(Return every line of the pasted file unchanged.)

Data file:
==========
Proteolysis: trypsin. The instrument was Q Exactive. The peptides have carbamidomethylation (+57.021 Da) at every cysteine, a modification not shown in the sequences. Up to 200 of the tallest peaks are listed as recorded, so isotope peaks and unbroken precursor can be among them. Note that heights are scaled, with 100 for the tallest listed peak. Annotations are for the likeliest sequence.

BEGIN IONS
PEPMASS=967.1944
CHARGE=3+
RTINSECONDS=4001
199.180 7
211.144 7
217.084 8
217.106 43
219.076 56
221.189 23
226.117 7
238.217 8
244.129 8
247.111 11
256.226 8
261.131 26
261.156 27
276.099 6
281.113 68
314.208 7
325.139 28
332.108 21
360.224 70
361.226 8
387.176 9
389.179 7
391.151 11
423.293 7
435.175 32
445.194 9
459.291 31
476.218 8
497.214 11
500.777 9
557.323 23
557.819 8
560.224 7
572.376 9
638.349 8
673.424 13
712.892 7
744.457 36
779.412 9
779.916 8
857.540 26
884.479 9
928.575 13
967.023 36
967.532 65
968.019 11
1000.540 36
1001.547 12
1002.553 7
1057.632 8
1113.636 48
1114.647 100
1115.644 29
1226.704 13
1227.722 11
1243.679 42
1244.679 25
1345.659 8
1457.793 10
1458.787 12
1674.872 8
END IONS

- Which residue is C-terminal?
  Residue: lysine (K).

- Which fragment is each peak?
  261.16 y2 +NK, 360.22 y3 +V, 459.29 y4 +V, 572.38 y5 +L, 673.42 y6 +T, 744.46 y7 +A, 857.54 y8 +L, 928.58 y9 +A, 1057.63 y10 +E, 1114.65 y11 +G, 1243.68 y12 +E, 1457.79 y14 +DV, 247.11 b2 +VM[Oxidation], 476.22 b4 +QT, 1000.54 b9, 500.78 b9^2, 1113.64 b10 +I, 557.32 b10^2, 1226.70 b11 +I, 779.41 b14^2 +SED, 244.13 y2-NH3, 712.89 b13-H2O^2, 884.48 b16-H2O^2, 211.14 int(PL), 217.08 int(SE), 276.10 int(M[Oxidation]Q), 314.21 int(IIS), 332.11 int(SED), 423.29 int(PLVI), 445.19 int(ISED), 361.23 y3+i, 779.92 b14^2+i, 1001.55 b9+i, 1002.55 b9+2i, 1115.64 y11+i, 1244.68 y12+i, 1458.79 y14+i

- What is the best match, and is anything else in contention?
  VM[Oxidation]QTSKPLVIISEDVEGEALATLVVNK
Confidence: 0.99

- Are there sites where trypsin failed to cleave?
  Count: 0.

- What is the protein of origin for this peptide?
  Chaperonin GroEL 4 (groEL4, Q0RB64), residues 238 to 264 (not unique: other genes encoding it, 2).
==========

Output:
Proteolysis: trypsin. The instrument was Q Exactive. The peptides have carbamidomethylation (+57.021 Da) at every cysteine, a modification not shown in the sequences. Up to 200 of the tallest peaks are listed as recorded, so isotope peaks and unbroken precursor can be among them. Note that heights are scaled, with 100 for the tallest listed peak. Annotations are for the likeliest sequence.

BEGIN IONS
PEPMASS=967.1944
CHARGE=3+
RTINSECONDS=4001
199.180 7
211.144 7
217.084 8
217.106 43
219.076 56
221.189 23
226.117 7
238.217 8
244.129 8
247.111 11
256.226 8
261.131 26
261.156 27
276.099 6
281.113 68
314.208 7
325.139 28
332.108 21
360.224 70
361.226 8
387.176 9
389.179 7
391.151 11
423.293 7
435.175 32
445.194 9
459.291 31
476.218 8
497.214 11
500.777 9
557.323 23
557.819 8
560.224 7
572.376 9
638.349 8
673.424 13
712.892 7
744.457 36
779.412 9
779.916 8
857.540 26
884.479 9
928.575 13
967.023 36
967.532 65
968.019 11
1000.540 36
1001.547 12
1002.553 7
1057.632 8
1113.636 48
1114.647 100
1115.644 29
1226.704 13
1227.722 11
1243.679 42
1244.679 25
1345.659 8
1457.793 10
1458.787 12
1674.872 8
END IONS

- Which residue is C-terminal?
  Residue: lysine (K).

- Which fragment is each peak?
  261.16 y2 +NK, 360.22 y3 +V, 459.29 y4 +V, 572.38 y5 +L, 673.42 y6 +T, 744.46 y7 +A, 857.54 y8 +L, 928.58 y9 +A, 1057.63 y10 +E, 1114.65 y11 +G, 1243.68 y12 +E, 1457.79 y14 +DV, 247.11 b2 +VM[Oxidation], 476.22 b4 +QT, 1000.54 b9, 500.78 b9^2, 1113.64 b10 +I, 557.32 b10^2, 1226.70 b11 +I, 779.41 b14^2 +SED, 244.13 y2-NH3, 712.89 b13-H2O^2, 884.48 b16-H2O^2, 211.14 int(PL), 217.08 int(SE), 276.10 int(M[Oxidation]Q), 314.21 int(IIS), 332.11 int(SED), 423.29 int(PLVI), 445.19 int(ISED), 361.23 y3+i, 779.92 b14^2+i, 1001.55 b9+i, 1002.55 b9+2i, 1115.64 y11+i, 1244.68 y12+i, 1458.79 y14+i

- What is the best match, and is anything else in contention?
  VM[Oxidation]QTSKPLVIISEDVEGEALATLVVNK
Confidence: 0.99

- Are there sites where trypsin failed to cleave?
  Count: 0.

- What is the protein of origin for this peptide?
  Chaperonin GroEL 4 (groEL4, Q0RB64), residues 238 to 264 (not unique: other genes encoding it, 2).